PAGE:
XVI. WORDSWORTH EPILOGUE: 1815–50

Poetry belongs to youth, and Wordsworth, living eighty years, died as a poet about 1807, when, aged thirty-seven, he composed The White Doe of Rylstone. By that time Walter Scott had published The Lay of the Last Minstrel (1805); Wordsworth envied its flowing style, and used the meter for his own “lay”—a narrative ballad about the religious wars of north England in the twelfth year of Elizabeth I. Almost an entire family—father and eight sons—was wiped out in one campaign. Emily, the surviving sister, spends the rest of her life in mourning; a white doe comes daily to comfort her, and it accompanies her in her Sabbath visits to the tomb of the youngest brother in Bolton churchyard. When Emily dies the doe continues, alone, those weekly trips from Rylstone to Bolton, and lies quietly beside the grave till the Sabbath service in the church is over, then quietly returns, through woods and streams, to its Rylstone haunts. It is a pretty legend, gracefully and melodiously told.

This was the last triumph of Wordsworth’s art. Aside from some sonnets, which he emitted at the slightest provocation, he did no more for poetry. Physically fifty, he looked every inch a sage, tall and stately, wrapped in warm garments against the incalculable cold, hair receding and carelessly tangled, head bent, eyes grave in contemplation, as of one who, having seen Shelley and Byron pass from infancy through ecstasy to death, now calmly awaited his turn, confident that he would leave a monument more lasting than passionate utopias or sardonic rhymes.

He had the defects of his virtues, for it takes much egotism to preach to mankind. “Milton is his greatest idol,” wrote Hazlitt, “and he sometimes dared to compare himself with him.”116 He accepted praise as unavoidable, and resented criticism as ingratitude. He loved to recite his own poetry, as was slyly noted by Emerson, who visited him in 1833; but he had said, in a preface of 1815, that his poems were meant to be read aloud; and in fact they were music as well as meaning, and a lyric deserves a lyre.

Of course he became conservative as he aged; it was a privilege—perhaps a duty—of years; and if Byron and Shelley did not recognize this it may have been because they died in the dementia praecox of youth. The deterioration of the French Revolution from constitution to dissolution gave Wordsworth some excuse for caution; and the brutality of the Industrial Revolution seemed to justify his feeling that something wholesome and beautiful had passed from England with the replacement of the sturdy yeomanry by the factory “hand.” In 1805 and later, by gift or purchase, he had become the owner of several modest properties; and as a landholder he readily sympathized with the “landed interest” as the cement of economic order and social stability. Hence he opposed the reform movement as a plan of the manufacturers to reduce the cost of corn, and therefore of labor, by repealing those “Corn Laws” that impeded, with high tariff dues, the import of foreign grain.

He, who had been through many years an admirer of Godwin, now rejected Godwin’s free individualism on the ground that individuals can survive only through a communal unity maintained by general respect for tradition, property, and law. After 1815 he supported the government in all its repressive measures, and was branded as an apostate from the cause of liberty. He held his ground, and countered with his final diagnosis of the age: “The world is running mad with its notion that its evils are to be relieved by political changes, political remedies, political nostrums, whereas the great evils—civilization, bondage, misery—lie deep in the heart, and nothing but virtue and religion can remove them.”117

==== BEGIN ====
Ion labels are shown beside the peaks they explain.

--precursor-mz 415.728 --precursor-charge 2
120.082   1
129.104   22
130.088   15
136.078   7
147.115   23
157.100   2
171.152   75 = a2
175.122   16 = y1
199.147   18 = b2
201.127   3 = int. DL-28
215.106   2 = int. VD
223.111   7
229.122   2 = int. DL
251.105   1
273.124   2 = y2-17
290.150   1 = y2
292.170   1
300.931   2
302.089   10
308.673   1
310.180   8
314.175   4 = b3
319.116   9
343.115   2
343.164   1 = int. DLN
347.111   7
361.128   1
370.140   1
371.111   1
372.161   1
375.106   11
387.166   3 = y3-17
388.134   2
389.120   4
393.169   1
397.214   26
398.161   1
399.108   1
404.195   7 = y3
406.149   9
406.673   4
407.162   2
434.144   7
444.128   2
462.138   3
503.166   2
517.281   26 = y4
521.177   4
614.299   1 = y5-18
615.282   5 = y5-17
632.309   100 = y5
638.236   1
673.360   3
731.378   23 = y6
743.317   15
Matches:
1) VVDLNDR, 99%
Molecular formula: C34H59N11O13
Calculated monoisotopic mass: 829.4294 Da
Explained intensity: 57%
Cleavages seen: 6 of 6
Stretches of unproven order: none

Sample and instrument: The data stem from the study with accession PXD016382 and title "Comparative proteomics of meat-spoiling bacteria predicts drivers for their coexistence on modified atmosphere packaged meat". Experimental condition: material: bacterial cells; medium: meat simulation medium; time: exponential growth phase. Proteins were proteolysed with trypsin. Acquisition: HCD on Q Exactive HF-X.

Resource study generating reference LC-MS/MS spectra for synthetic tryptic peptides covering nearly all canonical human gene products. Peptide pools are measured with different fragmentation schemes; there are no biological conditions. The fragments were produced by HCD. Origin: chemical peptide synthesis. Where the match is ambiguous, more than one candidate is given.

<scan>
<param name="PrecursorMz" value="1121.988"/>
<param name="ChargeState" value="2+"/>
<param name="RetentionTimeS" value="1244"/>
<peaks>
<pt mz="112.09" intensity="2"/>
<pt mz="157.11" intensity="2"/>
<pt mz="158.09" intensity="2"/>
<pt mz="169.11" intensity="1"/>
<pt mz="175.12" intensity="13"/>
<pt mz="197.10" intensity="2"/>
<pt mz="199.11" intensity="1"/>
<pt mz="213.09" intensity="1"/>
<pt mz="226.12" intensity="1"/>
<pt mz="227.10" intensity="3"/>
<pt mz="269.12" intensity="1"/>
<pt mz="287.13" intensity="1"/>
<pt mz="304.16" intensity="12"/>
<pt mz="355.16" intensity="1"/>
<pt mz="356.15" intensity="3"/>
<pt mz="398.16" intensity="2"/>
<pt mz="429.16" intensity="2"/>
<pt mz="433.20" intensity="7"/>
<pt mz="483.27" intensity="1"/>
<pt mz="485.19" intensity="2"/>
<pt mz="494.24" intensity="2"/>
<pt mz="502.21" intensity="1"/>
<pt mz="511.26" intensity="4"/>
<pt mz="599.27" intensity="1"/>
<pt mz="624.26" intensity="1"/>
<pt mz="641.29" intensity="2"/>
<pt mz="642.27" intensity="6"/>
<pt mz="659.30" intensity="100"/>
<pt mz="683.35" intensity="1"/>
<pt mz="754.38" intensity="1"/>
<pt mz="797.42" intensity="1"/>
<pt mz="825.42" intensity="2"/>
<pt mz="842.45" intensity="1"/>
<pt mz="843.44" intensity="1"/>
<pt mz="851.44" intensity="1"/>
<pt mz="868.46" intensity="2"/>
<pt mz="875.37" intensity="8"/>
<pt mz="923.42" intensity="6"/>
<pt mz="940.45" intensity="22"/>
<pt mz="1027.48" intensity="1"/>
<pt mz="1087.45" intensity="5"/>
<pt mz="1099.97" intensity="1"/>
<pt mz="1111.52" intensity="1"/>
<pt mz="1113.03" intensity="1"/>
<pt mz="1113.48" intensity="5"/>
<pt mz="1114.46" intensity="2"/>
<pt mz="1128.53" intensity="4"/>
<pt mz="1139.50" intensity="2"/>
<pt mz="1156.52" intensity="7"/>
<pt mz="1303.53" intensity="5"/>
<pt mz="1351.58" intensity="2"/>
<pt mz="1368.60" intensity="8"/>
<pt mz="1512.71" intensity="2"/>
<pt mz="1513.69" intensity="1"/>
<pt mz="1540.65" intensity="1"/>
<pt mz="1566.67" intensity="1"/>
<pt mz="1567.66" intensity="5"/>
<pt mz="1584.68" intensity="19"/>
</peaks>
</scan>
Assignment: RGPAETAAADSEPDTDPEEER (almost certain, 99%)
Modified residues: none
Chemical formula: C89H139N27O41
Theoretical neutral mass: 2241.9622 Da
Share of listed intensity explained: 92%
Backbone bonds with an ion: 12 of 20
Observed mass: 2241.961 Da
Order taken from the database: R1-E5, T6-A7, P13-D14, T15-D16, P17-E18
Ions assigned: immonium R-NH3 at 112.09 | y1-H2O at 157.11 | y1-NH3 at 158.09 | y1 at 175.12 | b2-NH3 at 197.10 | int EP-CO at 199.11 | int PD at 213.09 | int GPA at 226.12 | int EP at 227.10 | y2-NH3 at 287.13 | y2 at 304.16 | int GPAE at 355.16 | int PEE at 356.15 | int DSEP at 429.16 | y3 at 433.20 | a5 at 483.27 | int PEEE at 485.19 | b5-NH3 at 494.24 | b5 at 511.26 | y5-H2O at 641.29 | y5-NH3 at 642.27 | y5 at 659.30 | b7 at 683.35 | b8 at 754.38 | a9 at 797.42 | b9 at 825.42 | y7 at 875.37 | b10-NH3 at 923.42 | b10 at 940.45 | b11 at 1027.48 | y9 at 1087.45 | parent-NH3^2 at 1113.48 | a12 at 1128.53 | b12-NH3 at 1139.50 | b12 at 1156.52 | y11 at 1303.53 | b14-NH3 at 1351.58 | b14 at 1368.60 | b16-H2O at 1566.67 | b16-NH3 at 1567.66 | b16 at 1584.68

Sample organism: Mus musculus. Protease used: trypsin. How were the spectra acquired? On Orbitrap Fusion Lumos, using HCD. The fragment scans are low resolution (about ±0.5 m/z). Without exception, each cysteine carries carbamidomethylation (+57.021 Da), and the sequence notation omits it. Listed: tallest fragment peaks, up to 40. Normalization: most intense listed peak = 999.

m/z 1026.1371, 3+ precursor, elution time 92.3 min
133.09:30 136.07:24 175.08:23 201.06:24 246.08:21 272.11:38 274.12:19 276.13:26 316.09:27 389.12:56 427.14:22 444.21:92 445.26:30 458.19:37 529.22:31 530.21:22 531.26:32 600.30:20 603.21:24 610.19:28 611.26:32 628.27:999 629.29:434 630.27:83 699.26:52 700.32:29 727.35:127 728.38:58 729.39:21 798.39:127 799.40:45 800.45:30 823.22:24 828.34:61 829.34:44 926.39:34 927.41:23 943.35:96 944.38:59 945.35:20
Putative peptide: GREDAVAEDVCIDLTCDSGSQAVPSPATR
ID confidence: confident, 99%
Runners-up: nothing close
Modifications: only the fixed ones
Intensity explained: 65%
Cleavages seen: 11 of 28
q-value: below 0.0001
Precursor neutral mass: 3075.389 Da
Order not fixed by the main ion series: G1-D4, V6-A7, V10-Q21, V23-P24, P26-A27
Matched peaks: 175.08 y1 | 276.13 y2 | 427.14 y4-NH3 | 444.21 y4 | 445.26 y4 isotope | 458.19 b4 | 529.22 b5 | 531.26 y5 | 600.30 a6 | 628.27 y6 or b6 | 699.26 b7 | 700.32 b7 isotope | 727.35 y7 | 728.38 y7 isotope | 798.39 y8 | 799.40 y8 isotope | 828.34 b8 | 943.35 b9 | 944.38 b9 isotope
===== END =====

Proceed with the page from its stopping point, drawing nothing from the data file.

So he appealed to the English people to support the Church of England. He versified some English history in forty-seven “Ecclesiastical Sonnets” (1821), which bore us with their forgotten heroes and sometimes surprise us by their excellence. According to Henry Crabb Robinson, “Wordsworth said he would shed his blood, if necessary, to defend the Established Church. Nor was he disconcerted by a laugh raised against him on account of his having before confessed that he knew not when he had been in a church in his own country.”118

We do not find that he sought comfort in religion when the world of love around him began to crumble. In 1829 Dorothy suffered a severe attack of stone, which permanently weakened her health and spirit. Further attacks damaged her nervous system; after 1835 she lost the use of her legs, and her memory failed except for events in the distant past, and for her brother’s poems, which she could still recite. For the next twenty years she remained in the household as helpless and quietly insane, sitting silent in her chair near the fire, and waiting patiently for death. In 1835 Sara Hutchinson died, and Wordsworth was left with his wife Mary to care for his sister and his children. In 1837 he had still sufficient fortitude to undertake, with the omnipresent Robinson, a six months’ tour of France and Italy. In Paris he met again Annette Vallon and his daughter Caroline, now securely wed.

He died on April 23, 1850, and was buried among his neighbors in Grasmere churchyard. Dorothy lingered five years more, patiently tended by Mary, who was now nearly blind. Mary herself died in 1859, aged eighty-nine, after a long life of duties faithfully performed. There must have been something in Wordsworth greater than his poetry to have won the lasting love of such women. They too, and their like in a million homes, should be remembered as part of the picture of England.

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